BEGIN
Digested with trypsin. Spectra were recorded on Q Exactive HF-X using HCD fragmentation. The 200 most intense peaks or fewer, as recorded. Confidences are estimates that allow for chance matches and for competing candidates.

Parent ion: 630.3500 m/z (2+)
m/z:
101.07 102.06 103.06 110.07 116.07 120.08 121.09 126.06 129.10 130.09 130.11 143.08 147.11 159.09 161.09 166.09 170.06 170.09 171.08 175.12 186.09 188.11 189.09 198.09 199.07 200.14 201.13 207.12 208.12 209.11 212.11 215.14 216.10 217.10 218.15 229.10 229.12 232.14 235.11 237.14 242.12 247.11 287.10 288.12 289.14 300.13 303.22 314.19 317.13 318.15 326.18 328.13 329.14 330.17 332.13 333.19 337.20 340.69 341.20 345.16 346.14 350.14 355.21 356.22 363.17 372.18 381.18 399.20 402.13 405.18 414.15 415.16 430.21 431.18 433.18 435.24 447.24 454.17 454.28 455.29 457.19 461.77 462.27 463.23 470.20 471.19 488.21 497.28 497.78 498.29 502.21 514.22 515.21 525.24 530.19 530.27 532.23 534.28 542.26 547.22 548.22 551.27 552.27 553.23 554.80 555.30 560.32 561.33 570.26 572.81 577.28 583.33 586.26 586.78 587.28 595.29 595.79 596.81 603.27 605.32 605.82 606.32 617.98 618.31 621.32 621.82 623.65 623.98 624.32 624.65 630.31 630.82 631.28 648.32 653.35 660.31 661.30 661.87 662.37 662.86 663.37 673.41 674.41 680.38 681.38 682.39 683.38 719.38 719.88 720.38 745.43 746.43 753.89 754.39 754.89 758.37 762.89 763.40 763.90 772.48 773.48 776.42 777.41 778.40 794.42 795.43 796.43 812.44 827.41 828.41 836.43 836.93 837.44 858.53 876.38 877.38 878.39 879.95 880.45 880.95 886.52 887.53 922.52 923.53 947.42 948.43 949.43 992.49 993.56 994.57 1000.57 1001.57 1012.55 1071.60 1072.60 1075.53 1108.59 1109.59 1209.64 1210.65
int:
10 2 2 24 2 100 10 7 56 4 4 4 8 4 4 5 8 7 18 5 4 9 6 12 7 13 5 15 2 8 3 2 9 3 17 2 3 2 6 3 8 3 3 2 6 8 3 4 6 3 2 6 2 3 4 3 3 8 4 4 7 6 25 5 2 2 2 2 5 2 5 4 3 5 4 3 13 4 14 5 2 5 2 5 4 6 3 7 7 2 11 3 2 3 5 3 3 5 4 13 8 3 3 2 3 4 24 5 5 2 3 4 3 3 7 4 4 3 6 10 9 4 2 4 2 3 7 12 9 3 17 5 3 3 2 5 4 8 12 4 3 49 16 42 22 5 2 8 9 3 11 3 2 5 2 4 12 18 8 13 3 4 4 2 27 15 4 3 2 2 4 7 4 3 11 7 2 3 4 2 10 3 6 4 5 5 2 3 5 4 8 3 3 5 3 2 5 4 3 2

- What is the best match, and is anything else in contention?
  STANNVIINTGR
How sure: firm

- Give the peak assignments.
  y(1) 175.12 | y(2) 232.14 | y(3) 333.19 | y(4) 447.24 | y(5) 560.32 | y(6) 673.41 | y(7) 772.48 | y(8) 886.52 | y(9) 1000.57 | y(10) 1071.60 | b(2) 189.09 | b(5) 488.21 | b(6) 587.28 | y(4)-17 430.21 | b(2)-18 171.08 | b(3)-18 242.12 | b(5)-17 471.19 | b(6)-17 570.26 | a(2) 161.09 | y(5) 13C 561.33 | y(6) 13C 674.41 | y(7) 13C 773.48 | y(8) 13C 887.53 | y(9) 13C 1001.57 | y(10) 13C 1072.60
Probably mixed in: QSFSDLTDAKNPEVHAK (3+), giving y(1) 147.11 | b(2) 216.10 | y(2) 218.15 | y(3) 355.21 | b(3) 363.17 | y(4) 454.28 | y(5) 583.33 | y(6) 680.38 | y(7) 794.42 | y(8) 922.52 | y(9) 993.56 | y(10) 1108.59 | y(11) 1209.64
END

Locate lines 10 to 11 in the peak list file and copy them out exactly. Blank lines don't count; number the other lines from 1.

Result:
- Give the peak assignments.
  y(1) 175.12 | y(2) 232.14 | y(3) 333.19 | y(4) 447.24 | y(5) 560.32 | y(6) 673.41 | y(7) 772.48 | y(8) 886.52 | y(9) 1000.57 | y(10) 1071.60 | b(2) 189.09 | b(5) 488.21 | b(6) 587.28 | y(4)-17 430.21 | b(2)-18 171.08 | b(3)-18 242.12 | b(5)-17 471.19 | b(6)-17 570.26 | a(2) 161.09 | y(5) 13C 561.33 | y(6) 13C 674.41 | y(7) 13C 773.48 | y(8) 13C 887.53 | y(9) 13C 1001.57 | y(10) 13C 1072.60